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NJCCAP History


Following the formation of the American Academy of Child Psychiatry in 1953, a group of psychiatrists working with children in New Jersey continued to meet to discuss cases and issues in one another’s homes. One senior psychiatrist, who remembers those days, is Alvin Friedland. He had worked with Loretta Bender for three years, but had not done a formal child psychiatry training. He continued working with children, supervising work at the Essex County Child Guidance Clinics in East Orange and Montclair. He was an Associate Member of AACAP. Others included Ken Gould, a psychoanalyst in Princeton, David Abel, Richard Apfel, Bernie Goldberg, who worked with mentally retarded children, Arnold Kallen, in charge of the children’s unit at Cedar Grove, Nancy Durant, child psychiatrist at Union County Psychiatric Clinic, Larry Silver, Larry Deutsch and Martin Silverman. Dr. Friedland remembers Irving Phillips visiting to speak to the group on one occasion.

Larry Silver was appointed chair of Child and Adolescent Psychiatry at Rutgers University Medical School in Piscataway. He was vice president of the new regional assembly of AACAP under Tom Haislip from North Carolina. AACAP was anxious to set up regional organizations in all states so he and Tom Haislip spent countless hours on the phone contacting child psychiatrists in different states encouraging them to set up local groups. He led the way in collecting names of child psychiatrists working in New Jersey, starting with members of the New Jersey Psychiatric Association. In this way about eighty child psychiatrists were located and the format of meeting for three dinner meetings each year was started. The primary objective was for child psychiatrists to share information and experience. At the same time advocating for the emotional needs of children with educators, political groups and others was important.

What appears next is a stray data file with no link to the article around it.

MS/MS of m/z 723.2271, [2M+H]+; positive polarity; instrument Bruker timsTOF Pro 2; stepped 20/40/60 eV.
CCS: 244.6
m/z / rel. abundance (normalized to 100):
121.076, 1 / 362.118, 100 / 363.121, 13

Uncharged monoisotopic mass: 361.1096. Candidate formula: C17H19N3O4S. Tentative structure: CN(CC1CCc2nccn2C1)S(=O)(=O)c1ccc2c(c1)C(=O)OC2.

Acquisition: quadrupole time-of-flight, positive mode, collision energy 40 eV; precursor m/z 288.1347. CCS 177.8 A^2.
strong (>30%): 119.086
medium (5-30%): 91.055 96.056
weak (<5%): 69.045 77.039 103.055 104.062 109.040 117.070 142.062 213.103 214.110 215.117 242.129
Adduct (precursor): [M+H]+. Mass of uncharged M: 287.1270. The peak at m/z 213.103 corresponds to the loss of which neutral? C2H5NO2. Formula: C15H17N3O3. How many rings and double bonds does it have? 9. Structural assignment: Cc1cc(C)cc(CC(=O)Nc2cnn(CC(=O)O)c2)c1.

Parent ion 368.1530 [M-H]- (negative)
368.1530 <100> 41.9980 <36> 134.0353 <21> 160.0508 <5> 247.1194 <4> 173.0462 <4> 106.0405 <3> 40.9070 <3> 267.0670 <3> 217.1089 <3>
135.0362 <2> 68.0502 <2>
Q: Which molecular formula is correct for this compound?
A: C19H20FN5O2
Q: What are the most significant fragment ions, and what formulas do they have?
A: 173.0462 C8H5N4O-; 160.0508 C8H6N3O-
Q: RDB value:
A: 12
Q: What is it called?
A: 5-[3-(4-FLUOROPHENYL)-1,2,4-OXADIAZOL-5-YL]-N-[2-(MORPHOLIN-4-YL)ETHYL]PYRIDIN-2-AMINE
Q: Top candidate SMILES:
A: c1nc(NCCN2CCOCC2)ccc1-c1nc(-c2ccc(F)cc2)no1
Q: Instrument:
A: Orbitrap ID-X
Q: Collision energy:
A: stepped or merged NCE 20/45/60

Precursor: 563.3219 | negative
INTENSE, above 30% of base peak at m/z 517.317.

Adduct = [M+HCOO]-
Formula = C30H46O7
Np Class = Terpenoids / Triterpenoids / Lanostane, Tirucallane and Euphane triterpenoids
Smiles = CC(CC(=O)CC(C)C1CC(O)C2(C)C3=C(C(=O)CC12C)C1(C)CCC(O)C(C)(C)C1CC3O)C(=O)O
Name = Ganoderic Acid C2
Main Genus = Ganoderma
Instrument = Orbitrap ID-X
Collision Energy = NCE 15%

In New Jersey the group drafted laws and a constitution with the help of a lawyer, Mr. Clyde Edmonds, husband of Nancy Durant. Larry Silver led NJ Council’s formation in 1972. At a meeting of the executive committee on December 21st 1972 consisting of Larry Silver, Larry Deutsch, Nancy Durant and Charlotte Weiss three committees were proposed: a membership committee chaired by Julian Kassen, a program committee chaired by Morris Parmet and an arrangements committee chaired by Leonard Hollander. Larry Silver was elected President for 1973 and 1974.

Martin Silverman described his memories of the early days of the NJ council. He remembers many trips to Trenton to lobby for better education of children with learning disabilities. At that time children had to be two years behind their peers before they were entitled to services. Larry Silver and a small group of child psychiatrists played a significant role in advocating for earlier intervention for these children. As a result the Beadleston laws were passed.

Over the years the NJ council members have continued to meet arranging outside speakers to share their work with us. Many of us remember Stella Chess presenting on her longitudinal study of children and their temperament. At times the council has been more active with advocacy issues and at times more focused on clinical work. As the face of child psychiatry has changed and psychiatrists have become more biologically oriented so the topics of the meetings have shifted. Our goal is to work together to keep abreast of latest developments, educate ourselves and our medical colleagues, and advocate for the needs of children in New Jersey.

Many of our members were active following the disaster of September 11, 2001 speaking to community groups and appearing on television to educate the public about Post Traumatic Stress Disorder and ways to help children cope. Many worked with children and families both individually and in groups. Now Drs. Myron Gessner and Tompsett have been trained to train other mental health professionals to work with traumatized children and their families in the office.

Matt Schiff, one of our past presidents, has recently been appointed Medical Director of New Jersey’s Partnership for Children. This is an effort to help the sickest children in New Jersey to find psychiatric care and to coordinate their treatment. It is hoped that our organization can work with other mental health professionals to improve treatment in our state.

Margaret E. Tompsett, M.D.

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